Increased levels of all classes of phospholipids analysed were observed in prostate cancer cells compared to PNT1a using all analytical methods. Detailed analysis by LC-ESI-MS/MS analysis, found PE (18:1/18:1) was one of the few lipid species to be enriched in all three prostate cancer cell lines, when compared to PNT1a cells. Similarly, PE (18:1/18:1) has been detected in high abundance in exosomes derived from PC-3 cells  and in prostate cancer patient-derived plasma samples [8, 25]. Correspondingly, exosomes from patient urine have lipid signature characterised by increased PE, which were detected as ether-linked PE species . Cellular PE can be converted to PC by phosphatidylethanolamine N-methyltransferase , and when compared to PNT1a, the PC content was increased in 22RV1 and LNCaP cells, but was reduced in DU145 cells. Two species of this lipid class, PC (32:1) and PC (36:2), were elevated in 22RV1 and LNCaP prostate cancer cells. This observation was consistent with increases in these lipid species in other cancers [27–29] and with PC (34:1), which has also been reported to be increased in prostate cancer . Differential abundance of saturated phospholipids, such as PE, PC and phosphatidylserine, markedly alter signal transduction and can protect cancer cells from oxidative stress-induced cell death [30, 31]. These phospholipids have been directly linked to cancer cell proliferation, involving Akt mediated signalling interactions between Raf-1 kinase inhibitory protein (RKIP) and PE , and the subsequent modulation of ROS production [33, 34].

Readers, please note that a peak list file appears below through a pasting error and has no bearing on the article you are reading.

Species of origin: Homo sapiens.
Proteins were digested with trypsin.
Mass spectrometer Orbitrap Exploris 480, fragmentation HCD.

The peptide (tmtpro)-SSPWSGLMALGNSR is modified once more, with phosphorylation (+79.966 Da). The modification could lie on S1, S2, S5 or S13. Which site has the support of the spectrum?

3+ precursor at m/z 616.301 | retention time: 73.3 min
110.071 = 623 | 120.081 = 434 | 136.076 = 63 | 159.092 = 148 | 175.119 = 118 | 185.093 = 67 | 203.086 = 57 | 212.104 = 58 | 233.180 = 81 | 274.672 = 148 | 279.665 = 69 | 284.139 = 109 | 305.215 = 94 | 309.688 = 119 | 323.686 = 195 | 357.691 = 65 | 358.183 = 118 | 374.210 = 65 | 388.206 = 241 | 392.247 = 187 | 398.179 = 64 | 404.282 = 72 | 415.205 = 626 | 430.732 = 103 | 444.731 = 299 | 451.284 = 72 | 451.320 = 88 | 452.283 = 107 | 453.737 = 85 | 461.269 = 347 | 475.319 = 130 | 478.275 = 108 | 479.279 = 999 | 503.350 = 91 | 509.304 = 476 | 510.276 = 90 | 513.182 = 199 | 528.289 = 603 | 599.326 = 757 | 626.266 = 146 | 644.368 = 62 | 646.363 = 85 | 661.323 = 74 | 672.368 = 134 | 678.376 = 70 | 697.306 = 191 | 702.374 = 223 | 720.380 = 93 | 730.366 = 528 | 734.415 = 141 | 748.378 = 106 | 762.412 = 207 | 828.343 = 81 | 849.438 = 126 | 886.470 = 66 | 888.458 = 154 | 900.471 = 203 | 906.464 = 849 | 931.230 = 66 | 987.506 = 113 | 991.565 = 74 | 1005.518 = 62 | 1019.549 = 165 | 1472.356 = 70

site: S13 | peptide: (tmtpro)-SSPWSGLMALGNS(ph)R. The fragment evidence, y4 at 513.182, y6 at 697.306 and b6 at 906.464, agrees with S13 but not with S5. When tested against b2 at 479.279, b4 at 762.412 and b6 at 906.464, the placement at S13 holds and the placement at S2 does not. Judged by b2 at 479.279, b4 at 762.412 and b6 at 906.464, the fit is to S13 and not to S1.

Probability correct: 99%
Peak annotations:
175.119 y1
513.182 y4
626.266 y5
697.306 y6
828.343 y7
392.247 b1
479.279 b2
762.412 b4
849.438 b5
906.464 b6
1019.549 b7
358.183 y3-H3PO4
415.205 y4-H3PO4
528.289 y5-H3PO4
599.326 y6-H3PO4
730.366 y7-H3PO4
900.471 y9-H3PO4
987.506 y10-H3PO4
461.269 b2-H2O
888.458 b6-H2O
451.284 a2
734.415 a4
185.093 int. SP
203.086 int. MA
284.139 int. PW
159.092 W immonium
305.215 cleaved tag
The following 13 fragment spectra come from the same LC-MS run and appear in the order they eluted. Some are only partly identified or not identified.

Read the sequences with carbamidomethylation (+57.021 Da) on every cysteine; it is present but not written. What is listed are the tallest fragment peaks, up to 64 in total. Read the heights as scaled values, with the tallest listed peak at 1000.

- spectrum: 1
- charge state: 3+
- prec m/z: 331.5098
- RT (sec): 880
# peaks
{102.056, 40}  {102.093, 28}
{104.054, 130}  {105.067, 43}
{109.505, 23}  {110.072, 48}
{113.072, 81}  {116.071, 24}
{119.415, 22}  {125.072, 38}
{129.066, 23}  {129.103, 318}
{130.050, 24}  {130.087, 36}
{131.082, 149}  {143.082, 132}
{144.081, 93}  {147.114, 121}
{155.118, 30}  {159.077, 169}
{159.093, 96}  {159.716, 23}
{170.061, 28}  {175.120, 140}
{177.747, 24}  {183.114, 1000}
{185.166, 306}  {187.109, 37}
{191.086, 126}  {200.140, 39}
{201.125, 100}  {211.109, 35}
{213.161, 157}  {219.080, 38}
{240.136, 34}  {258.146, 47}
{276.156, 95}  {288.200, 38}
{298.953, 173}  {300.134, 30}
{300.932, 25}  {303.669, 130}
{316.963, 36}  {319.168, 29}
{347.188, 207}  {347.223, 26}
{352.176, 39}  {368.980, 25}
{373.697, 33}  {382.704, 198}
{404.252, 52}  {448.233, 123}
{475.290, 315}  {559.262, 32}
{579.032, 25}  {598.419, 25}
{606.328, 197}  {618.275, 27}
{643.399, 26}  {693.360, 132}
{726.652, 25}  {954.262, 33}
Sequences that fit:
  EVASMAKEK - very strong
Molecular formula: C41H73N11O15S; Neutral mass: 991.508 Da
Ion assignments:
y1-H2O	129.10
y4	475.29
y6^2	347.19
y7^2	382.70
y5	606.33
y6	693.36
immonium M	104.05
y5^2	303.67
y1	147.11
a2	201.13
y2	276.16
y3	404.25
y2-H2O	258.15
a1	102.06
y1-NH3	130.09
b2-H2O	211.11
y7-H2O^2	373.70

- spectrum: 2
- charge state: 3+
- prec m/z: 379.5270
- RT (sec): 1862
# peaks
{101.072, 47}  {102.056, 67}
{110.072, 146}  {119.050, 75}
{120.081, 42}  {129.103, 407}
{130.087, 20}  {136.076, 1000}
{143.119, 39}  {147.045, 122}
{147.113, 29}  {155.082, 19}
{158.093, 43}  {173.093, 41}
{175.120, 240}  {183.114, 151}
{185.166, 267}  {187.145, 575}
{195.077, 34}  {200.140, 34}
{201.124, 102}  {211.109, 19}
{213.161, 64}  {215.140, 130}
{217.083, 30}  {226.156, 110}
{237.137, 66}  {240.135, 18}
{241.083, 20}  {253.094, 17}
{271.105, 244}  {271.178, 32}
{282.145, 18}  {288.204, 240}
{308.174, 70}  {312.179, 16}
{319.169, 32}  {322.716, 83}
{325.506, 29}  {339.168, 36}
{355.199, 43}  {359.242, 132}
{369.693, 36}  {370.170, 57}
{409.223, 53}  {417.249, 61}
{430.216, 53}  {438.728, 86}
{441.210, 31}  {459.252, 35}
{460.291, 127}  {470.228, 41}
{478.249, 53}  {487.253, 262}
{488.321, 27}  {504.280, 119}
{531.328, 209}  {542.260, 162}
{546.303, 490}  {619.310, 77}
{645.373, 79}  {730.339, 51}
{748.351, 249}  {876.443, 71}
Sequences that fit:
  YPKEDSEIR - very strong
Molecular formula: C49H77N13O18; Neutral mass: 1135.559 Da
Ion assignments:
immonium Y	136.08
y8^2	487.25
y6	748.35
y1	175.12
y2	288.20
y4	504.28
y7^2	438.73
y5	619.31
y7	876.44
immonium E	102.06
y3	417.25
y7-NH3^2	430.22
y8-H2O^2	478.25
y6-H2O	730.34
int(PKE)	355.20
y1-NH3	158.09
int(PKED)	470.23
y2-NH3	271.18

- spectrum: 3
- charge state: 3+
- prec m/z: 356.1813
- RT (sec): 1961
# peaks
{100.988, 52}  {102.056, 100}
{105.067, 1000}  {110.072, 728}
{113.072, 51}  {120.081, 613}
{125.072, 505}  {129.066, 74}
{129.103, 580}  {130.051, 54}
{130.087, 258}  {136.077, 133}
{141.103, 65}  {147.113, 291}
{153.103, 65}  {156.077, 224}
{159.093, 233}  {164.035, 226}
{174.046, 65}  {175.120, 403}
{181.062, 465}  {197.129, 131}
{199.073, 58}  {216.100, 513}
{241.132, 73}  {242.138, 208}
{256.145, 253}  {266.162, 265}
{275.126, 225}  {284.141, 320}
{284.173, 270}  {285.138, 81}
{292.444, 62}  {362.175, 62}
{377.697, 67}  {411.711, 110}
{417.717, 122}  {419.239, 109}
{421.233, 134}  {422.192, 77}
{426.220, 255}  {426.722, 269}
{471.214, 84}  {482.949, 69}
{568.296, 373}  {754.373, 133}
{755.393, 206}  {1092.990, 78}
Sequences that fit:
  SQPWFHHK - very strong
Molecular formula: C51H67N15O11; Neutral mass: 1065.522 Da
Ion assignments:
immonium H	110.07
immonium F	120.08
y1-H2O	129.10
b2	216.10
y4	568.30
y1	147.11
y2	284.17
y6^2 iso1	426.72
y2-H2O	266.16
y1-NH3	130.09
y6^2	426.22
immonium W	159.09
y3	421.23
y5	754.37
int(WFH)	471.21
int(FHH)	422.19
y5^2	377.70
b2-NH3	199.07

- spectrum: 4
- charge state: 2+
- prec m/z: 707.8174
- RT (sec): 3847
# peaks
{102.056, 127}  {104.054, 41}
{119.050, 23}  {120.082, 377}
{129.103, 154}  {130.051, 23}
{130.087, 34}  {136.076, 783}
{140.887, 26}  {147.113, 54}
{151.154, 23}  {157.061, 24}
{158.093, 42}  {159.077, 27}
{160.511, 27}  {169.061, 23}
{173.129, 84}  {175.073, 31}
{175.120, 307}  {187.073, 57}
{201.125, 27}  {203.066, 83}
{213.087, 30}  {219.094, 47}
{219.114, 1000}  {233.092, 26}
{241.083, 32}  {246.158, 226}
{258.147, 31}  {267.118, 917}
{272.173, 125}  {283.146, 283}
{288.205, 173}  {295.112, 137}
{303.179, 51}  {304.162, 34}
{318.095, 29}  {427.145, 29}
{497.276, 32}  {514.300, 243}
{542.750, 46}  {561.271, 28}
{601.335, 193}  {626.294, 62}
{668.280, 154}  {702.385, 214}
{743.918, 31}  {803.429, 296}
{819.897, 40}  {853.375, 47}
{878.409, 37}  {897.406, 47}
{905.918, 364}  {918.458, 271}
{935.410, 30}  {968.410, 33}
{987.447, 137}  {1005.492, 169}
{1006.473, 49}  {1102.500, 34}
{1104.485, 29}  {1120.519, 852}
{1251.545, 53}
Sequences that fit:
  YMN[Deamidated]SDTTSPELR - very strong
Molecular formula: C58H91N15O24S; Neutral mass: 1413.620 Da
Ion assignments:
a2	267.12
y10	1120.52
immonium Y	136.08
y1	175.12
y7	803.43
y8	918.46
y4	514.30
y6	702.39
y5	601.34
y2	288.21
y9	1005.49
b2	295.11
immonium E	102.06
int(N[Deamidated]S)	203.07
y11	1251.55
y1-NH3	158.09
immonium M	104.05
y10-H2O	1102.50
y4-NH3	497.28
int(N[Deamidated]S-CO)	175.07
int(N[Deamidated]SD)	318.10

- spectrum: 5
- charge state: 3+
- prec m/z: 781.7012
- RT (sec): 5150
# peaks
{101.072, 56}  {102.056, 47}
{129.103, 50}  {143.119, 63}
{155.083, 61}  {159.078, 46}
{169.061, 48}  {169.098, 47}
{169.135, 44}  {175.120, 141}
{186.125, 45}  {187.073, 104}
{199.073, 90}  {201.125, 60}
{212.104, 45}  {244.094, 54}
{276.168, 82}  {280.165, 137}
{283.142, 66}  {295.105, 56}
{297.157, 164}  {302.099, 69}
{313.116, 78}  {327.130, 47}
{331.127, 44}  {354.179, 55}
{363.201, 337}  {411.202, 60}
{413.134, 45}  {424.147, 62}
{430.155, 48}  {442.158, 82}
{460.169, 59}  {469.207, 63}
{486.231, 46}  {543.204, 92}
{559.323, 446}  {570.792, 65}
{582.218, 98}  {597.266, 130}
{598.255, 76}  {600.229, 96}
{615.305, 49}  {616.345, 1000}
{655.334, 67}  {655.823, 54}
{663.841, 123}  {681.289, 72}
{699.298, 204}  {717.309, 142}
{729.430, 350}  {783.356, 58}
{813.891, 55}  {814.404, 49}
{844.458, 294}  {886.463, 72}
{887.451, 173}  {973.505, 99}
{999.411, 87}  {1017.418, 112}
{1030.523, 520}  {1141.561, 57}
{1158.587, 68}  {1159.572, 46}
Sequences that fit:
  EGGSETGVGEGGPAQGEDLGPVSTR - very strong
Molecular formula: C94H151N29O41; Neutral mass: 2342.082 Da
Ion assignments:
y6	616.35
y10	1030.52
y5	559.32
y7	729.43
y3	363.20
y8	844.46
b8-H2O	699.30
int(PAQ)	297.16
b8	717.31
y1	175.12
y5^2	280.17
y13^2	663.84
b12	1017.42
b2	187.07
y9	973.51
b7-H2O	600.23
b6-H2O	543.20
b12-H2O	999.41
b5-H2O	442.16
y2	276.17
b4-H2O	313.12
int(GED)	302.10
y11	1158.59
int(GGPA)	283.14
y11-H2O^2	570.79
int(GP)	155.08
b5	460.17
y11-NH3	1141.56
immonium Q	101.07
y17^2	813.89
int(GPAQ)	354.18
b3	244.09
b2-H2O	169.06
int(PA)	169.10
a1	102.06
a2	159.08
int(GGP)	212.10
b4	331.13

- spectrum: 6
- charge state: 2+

Bioactive sphingolipids, such as ceramide and sphingosine, act as effector molecules in cell signalling and can regulate the response of prostate cancer cells to chemotherapy or radiation . An increase in ceramides in cancer cells can be achieved through the hydrolysis of SM . Similarly to PC, the amounts of SM were increased in 22RV1 and LNCaP cells, but not in DU145 cells, when compared to PNT1a cells. The increased levels of SM (18:1/20:0) in 22RV1 and LNCaP may also relate to the altered release of exosomes from prostate cancer cells . Similar to PC-3 prostate cancer cells , 22RV1 and LNCaP displayed low amounts of GMs (e. g., GM2 (34:1)). Although GMs are potential biomarkers for lung  and breast  cancers, the exact species that contribute to cancer progression have yet to be identified. As sphingolipids are implicated in the regulation of steroidogenesis , the differential lipid profile observed in 22RV1 and LNCaP cells, compared with both DU145 and PNT1a cells, may reflect their AR status. Androgens markedly influence the synthesis and uptake of fatty acids in prostate cells, and proteins involved in lipid metabolism may be influenced by differential modulation of the AR . SM, ceramide and PC have been used as a three-lipid signature to identify poor prognostic outcomes in castration-resistant prostate cancer . This aligning of castration-resistant outcomes and the observations in cancer cells suggests that the identification of specific lipid signatures may aid in identifying novel biomarkers for prostate cancer.